State and Main



US 2000

dir & scr David Mamet

cin Oliver Stapleton

stars Philip Seymour Hoffman, William H Macy, Alec Baldwin, Rebecca Pidgeon, Sarah Jessica Parker

104 minutes

Scene-by-scene, State and Main is funny, entertaining, witty, sharp. But as a whole, it leaves a nasty taste in the mouth: an unpleasant flavour of arrogance, proving there’s more to making a good movie than writing clever lines and hiring brilliant actors as mouthpieces. And these are mouthpieces, not characters: they all speak the same, in Mamet’s trademarked halting, stuttering inflections, a mannerism that becomes increasingly irritating as the film unfolds.

The story itself is as old-fashioned and predictable as the caricatures who perform it. A small town in New England is taken over by a big-budget Hollywood production, and the exasperated director (Macy) must deal with a wayward, skirt-chasing star (Baldwin), a temperamental leading lady (Parker), and a greenhorn young playwright (Hoffman) who, horrified at the liberties being taken with his script, embarks on a nervous romance with the local bookseller (Pidgeon).

You could pitch it as The Player meets Cookie’s Fortune, but while Robert Altman lets his camera and actors float in an agreeable haze of improvisation and experimentation, Mamet nails everything down, his insistence on every line being spoken just so taking all the fun out of what should be a freewheeling, crazy comedy, and making the audience feel oppressed by the worst kind of pretentious showoff.

Altman may not be the most kind-hearted of directors, but at least he trusts his performers – Mamet traps them in a rigid grid of syllables. Macy, Hoffman and David Paymer, as a slimeball Hollywood producer, are talented enough to emerge pretty much unscathed, though Julia Stiles deserves a special mention for somehow making her underwritten lines sound as if a human being’s speaking them.

State and Main sets up gag after gag, only to either fritter them away or, worse, leave them dangling: at the start everybody bangs on about the town’s most prized and valuable relic, a stained-glass window Macy wants to remove in order to execute a key crane shot. The cinematographer smashes the window in a casual aside, and nothing more is said – we don’t even see the shot being executed, or if the results were worth the vandalism. Likewise, characters keep mentioning a mysterious spate of fires ignited by a ‘disgruntled adolescent’ in 1960, a running joke which leads… nowhere.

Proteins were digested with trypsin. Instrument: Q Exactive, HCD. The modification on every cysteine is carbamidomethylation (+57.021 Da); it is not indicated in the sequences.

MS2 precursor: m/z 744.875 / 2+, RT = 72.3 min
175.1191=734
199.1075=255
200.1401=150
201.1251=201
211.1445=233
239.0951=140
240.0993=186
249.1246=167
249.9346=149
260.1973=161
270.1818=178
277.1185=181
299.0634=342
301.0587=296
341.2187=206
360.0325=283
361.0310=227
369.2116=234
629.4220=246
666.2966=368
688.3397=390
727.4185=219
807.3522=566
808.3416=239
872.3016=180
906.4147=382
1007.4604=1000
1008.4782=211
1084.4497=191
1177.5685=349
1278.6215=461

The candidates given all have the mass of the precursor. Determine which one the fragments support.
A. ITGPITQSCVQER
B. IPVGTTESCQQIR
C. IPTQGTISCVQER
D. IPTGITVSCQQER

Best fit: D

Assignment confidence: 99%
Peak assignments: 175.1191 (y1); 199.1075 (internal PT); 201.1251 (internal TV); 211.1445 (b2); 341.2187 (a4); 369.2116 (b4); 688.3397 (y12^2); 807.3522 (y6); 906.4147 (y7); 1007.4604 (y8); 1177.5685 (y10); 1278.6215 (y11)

Mamet has written or directed numerous Hollywood movies, many of them big-budget, but you’d never guess it from State and Main. It shows about as much insight into the process of film directing and production as you might glean from a single afternoon on set, and the actual film within the film, The Old Mill, retitled Fires of Home, looks more like a cut-price historical TV movie than a potential blockbuster.

All of this wouldn’t be quite so bad if Mamet didn’t suddenly decide, late on, he wanted to make an important statement about truth and artistic integrity. Hoffman witnesses a car smash involving Baldwin and the underaged Stiles. Will he come forward and testify, and thus wreck his own career? Or will he follow Pidgeon’s advice and tell the truth? There’s something objectionable about the way these stick-figures become pawns in a Mamet’s philosophical morality game, and something crude and demeaning about the way Hoffman’s struggle is finally resolved. It’s also noticeable that, after the accident, Mamet treats Stiles’ character with as much callous disconcern as the ‘movie people’ he invites us to hiss.

Because it’s David Mamet, there’s an inclination to give the benefit of the doubt. State and Main has been called a masterpiece, one of the Films of the Year. Perhaps the whole thing is a parody, a super-ironic joke of a ‘bad movie,’ with intricate levels of meaning behind the ham-fisted clumsiness of the surface. Perhaps it’s a coincidence that most of the music recalls Aimee Mann’s ‘Momentum’ from Magnolia, and that the plot rips off Alan Alda’s Sweet Liberty from 1985. Well, perhaps. Or perhaps Mamet’s contempt for his actors, characters and audiences does shine through every scene. Perhaps the whole thing stinks.